Causal-based property generalization

Research output: Contribution to journalArticlepeer-review


A central question in cognitive research concerns how new properties are generalized to categories. This article introduces a model of how generalizations involve a process of causal inference in which people estimate the likely presence of the new property in individual category exemplars and then the prevalence of the property among all category members. Evidence in favor of this causal-based generalization (CBG) view included effects of an existing feature's base rate (Experiment 1), the direction of the causal relations (Experiments 2 and 4), the number of those relations (Experiment 3), and the distribution of features among category members (Experiments 4 and 5). The results provided no support for an alternative view that generalizations are promoted by the centrality of the to-be-generalized feature. However, there was evidence that a minority of participants based their judgments on simpler associative reasoning processes.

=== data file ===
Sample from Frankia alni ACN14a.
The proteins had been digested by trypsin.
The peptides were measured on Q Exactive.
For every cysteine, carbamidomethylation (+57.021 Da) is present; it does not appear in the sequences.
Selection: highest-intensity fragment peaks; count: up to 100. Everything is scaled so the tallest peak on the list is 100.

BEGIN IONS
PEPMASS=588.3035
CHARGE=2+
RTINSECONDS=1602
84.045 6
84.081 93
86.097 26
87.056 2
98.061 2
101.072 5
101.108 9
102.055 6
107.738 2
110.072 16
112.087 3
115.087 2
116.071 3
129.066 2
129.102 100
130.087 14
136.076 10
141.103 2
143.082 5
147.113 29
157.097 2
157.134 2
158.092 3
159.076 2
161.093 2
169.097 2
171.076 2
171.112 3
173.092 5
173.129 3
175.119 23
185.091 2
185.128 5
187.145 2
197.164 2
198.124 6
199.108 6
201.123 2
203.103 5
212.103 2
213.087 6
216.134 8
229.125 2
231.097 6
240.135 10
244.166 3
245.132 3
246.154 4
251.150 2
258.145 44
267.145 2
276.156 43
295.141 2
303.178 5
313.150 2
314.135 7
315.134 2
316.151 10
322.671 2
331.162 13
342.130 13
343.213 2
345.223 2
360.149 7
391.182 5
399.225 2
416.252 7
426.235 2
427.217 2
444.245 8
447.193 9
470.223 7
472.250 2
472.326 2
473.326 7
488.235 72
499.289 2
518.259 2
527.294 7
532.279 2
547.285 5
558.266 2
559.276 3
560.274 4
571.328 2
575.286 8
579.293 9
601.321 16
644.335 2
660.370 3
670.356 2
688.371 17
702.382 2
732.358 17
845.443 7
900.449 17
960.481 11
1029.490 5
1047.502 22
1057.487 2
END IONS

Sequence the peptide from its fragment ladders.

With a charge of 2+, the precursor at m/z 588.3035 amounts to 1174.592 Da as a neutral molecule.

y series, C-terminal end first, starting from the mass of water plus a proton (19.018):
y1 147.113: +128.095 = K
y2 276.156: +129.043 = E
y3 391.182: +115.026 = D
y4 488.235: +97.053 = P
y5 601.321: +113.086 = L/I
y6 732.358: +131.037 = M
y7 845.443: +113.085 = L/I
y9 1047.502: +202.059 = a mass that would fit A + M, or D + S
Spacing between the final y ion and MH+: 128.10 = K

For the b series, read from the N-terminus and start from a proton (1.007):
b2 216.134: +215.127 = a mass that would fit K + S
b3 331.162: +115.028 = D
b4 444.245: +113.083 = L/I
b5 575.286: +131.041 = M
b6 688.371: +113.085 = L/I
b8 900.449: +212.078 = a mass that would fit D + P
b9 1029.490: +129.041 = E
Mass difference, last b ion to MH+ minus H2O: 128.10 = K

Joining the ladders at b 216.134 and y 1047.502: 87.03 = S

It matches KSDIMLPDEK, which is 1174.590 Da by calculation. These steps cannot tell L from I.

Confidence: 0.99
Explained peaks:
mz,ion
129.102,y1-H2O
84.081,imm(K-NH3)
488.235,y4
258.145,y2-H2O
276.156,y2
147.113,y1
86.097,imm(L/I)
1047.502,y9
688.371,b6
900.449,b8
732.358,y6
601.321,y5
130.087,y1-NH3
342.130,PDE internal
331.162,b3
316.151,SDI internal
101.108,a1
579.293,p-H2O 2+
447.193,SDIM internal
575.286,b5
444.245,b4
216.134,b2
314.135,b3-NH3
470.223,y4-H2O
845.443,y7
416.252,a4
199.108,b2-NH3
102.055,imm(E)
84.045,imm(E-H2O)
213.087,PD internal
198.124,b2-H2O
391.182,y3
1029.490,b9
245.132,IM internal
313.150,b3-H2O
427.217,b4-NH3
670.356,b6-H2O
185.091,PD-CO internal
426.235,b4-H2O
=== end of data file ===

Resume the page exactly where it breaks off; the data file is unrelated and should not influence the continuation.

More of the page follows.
Original languageEnglish (US)
Pages (from-to)301-344
Number of pages44
JournalCognitive Science
Issue number3
StatePublished - May 2009


  • Causal reasoning
  • Causal-based induction
  • Generalization

ASJC Scopus subject areas

  • Experimental and Cognitive Psychology
  • Cognitive Neuroscience
  • Artificial Intelligence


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